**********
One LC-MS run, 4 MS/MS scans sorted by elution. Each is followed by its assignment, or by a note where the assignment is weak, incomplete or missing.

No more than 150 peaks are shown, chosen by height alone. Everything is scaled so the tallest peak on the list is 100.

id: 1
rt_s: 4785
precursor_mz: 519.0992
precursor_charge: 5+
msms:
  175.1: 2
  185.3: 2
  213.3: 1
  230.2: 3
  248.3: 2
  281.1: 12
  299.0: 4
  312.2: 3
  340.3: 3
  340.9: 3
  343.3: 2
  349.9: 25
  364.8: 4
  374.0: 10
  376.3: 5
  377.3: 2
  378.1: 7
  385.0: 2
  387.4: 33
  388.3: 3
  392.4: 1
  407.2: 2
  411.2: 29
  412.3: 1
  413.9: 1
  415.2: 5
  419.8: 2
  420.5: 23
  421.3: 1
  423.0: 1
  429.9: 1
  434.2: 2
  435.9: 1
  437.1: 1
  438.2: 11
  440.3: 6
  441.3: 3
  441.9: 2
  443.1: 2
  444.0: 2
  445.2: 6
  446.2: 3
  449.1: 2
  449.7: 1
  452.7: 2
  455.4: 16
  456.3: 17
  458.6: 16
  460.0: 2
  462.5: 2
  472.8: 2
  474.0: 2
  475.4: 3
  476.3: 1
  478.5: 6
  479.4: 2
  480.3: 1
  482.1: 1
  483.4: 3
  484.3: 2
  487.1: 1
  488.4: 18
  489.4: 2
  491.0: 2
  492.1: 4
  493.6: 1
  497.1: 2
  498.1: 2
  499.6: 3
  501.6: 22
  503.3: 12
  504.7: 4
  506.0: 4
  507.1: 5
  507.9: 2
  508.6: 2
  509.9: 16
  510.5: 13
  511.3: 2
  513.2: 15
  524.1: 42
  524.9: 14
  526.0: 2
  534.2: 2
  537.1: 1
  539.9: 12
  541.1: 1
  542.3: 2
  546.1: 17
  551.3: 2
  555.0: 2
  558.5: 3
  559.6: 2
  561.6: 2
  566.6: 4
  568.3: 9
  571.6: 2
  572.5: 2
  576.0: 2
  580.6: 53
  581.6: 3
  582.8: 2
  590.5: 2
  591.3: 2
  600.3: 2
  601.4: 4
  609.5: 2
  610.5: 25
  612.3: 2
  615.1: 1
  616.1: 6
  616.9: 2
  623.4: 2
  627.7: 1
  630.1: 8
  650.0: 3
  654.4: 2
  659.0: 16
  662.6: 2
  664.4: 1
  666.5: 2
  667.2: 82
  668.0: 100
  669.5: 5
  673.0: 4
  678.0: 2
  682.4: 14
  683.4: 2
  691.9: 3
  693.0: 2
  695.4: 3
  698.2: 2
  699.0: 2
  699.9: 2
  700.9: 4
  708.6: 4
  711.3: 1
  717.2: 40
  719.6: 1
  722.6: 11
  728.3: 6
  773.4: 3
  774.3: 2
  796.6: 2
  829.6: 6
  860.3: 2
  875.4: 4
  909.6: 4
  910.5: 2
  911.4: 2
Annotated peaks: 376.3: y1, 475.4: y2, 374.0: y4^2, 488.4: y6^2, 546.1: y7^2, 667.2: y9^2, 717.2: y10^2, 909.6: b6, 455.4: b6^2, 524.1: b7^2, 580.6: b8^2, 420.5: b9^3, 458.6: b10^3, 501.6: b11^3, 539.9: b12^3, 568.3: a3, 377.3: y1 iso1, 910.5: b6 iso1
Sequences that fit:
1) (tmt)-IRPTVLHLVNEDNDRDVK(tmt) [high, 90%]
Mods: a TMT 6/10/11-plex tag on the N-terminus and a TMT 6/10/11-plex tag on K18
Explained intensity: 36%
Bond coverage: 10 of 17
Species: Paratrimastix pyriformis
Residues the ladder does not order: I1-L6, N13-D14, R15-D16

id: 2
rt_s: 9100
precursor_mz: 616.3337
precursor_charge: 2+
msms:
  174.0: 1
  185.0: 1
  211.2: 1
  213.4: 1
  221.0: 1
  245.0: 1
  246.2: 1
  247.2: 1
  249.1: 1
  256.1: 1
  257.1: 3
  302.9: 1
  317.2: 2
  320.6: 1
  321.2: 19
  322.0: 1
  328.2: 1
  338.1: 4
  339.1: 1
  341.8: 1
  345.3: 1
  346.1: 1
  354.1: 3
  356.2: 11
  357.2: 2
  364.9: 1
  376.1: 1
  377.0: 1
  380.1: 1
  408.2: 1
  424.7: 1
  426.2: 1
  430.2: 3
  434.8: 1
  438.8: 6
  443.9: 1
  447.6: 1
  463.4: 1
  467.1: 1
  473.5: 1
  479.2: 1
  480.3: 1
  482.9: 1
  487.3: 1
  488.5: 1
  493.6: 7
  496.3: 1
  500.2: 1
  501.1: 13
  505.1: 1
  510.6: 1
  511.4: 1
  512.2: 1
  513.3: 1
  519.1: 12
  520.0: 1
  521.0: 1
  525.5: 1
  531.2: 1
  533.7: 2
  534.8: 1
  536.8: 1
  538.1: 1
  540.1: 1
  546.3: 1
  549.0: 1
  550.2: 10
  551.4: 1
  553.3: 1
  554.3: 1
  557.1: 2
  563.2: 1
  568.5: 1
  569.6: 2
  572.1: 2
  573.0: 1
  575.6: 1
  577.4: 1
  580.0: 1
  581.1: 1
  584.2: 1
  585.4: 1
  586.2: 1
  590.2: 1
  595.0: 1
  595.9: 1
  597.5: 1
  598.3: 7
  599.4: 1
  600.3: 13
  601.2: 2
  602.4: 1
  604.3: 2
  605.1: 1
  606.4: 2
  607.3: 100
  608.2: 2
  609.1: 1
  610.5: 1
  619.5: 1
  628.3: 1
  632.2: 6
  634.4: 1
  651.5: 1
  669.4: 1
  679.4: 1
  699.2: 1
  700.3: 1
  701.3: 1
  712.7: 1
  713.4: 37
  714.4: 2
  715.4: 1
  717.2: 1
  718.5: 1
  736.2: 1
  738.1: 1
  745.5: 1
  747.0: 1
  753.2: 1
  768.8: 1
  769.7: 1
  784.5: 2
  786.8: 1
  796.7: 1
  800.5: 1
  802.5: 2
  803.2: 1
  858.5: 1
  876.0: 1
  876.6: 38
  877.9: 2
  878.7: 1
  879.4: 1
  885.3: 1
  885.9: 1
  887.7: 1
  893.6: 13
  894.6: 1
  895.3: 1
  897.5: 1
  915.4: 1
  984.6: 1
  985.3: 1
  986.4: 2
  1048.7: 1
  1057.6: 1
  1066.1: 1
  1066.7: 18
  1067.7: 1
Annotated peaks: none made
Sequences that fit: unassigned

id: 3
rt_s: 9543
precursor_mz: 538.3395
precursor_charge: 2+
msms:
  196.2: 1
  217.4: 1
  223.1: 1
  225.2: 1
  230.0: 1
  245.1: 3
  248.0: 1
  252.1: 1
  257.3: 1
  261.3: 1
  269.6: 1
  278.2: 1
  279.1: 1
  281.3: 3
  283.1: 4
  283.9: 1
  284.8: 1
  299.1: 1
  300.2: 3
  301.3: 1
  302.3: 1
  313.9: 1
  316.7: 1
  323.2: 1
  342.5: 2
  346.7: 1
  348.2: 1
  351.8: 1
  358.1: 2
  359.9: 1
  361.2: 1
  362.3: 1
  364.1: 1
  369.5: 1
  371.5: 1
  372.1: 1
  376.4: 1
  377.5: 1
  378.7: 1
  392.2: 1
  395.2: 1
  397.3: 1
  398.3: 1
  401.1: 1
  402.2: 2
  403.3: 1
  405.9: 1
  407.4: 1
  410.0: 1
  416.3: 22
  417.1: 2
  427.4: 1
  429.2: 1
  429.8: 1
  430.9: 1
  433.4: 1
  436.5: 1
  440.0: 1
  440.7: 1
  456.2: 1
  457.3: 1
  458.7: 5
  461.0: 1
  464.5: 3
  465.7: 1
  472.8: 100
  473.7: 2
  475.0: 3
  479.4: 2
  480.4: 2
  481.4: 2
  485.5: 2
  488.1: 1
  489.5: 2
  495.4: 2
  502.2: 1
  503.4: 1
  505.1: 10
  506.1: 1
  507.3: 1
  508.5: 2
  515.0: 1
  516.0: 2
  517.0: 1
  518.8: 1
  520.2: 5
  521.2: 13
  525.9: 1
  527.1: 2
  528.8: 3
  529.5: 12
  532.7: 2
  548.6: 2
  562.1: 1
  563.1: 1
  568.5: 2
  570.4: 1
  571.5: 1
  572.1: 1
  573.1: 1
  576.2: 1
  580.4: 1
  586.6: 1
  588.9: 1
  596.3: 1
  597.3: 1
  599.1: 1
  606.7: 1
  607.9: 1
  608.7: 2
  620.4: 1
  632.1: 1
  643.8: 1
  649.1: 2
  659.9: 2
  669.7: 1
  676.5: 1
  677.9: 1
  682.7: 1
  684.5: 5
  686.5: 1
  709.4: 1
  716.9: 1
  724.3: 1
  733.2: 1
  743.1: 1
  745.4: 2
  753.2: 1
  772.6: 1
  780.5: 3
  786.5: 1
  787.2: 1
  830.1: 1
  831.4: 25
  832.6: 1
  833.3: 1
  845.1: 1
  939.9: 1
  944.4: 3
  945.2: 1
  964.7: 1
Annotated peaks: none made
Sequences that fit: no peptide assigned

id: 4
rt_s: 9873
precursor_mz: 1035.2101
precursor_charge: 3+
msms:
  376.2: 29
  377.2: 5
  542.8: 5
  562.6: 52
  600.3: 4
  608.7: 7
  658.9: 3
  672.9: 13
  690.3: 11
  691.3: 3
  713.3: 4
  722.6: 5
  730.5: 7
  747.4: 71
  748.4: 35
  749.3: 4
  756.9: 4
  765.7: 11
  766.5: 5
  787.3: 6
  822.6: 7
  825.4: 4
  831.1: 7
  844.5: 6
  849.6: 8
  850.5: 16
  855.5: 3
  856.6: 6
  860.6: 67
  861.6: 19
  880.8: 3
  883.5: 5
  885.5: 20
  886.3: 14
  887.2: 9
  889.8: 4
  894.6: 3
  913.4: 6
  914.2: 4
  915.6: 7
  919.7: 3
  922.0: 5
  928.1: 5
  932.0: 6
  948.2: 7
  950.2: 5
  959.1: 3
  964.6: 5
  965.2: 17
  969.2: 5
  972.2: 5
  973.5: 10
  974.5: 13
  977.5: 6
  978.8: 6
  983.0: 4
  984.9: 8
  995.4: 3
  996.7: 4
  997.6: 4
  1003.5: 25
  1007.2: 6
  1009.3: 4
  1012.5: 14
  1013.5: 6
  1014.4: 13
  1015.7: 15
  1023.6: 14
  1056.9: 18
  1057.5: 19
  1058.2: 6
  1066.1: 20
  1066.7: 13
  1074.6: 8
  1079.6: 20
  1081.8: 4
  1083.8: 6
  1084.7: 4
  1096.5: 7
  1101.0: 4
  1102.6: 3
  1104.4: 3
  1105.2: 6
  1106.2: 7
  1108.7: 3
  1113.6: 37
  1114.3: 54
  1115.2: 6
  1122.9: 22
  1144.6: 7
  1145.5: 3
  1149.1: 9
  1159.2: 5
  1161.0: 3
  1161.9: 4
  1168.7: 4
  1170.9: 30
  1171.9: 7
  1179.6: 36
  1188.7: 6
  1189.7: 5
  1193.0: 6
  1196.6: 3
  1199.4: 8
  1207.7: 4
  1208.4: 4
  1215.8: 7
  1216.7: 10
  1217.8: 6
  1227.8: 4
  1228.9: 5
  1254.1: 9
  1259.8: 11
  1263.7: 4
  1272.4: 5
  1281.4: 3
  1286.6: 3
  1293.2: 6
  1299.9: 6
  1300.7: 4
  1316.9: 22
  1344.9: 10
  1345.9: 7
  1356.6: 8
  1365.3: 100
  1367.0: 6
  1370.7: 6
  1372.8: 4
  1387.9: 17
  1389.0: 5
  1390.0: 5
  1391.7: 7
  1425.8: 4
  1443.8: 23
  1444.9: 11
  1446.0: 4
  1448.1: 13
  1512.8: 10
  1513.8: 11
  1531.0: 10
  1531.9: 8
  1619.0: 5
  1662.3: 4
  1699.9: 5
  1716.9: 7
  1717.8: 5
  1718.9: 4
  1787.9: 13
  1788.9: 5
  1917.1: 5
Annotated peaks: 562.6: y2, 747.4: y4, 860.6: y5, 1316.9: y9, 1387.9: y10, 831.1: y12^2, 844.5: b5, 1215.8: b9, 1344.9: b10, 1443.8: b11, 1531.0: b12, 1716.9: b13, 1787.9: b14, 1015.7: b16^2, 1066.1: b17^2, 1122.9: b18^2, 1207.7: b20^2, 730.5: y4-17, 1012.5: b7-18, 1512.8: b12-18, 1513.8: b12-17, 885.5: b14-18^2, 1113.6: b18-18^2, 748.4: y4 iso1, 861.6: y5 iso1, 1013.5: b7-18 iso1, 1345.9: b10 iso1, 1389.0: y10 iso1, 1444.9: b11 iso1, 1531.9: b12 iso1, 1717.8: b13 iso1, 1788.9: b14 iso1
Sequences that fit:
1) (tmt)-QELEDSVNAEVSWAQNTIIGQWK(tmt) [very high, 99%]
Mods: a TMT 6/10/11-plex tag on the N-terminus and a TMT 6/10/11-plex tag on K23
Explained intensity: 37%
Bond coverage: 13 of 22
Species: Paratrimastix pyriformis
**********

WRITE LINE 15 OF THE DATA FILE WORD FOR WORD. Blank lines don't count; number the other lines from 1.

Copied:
  312.2: 3